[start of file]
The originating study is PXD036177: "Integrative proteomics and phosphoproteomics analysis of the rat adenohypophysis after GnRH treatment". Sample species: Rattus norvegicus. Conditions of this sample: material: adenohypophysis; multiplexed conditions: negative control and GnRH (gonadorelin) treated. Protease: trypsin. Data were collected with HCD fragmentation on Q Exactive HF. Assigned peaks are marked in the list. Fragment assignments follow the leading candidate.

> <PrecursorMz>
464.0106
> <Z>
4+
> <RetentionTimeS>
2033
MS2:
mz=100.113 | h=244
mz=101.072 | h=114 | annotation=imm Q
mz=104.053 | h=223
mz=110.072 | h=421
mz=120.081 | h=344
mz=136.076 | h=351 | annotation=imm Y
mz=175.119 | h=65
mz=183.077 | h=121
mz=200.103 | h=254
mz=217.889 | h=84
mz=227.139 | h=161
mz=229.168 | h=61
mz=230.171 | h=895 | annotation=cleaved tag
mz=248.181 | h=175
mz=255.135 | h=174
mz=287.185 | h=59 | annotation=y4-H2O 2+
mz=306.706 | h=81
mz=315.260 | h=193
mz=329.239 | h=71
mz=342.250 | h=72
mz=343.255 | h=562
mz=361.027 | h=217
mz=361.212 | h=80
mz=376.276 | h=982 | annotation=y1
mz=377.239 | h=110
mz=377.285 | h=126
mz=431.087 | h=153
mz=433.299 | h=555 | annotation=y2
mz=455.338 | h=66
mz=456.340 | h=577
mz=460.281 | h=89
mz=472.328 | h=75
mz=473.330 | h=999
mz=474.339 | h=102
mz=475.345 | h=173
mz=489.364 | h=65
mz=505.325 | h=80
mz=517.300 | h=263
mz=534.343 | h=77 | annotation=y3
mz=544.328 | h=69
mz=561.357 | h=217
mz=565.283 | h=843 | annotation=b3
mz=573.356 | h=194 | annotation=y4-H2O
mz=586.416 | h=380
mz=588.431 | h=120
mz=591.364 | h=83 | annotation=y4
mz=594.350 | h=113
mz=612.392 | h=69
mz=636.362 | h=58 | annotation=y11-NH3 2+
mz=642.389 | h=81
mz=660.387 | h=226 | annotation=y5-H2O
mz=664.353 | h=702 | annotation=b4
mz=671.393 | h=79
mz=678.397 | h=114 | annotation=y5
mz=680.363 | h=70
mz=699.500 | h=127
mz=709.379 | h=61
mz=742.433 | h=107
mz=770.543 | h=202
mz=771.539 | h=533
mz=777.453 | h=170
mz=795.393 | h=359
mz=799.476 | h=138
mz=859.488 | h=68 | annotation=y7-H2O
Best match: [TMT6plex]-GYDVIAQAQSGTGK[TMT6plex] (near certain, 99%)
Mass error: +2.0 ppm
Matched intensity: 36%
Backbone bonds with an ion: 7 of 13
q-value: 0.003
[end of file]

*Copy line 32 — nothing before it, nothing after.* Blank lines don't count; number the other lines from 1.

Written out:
mz=376.276 | h=982 | annotation=y1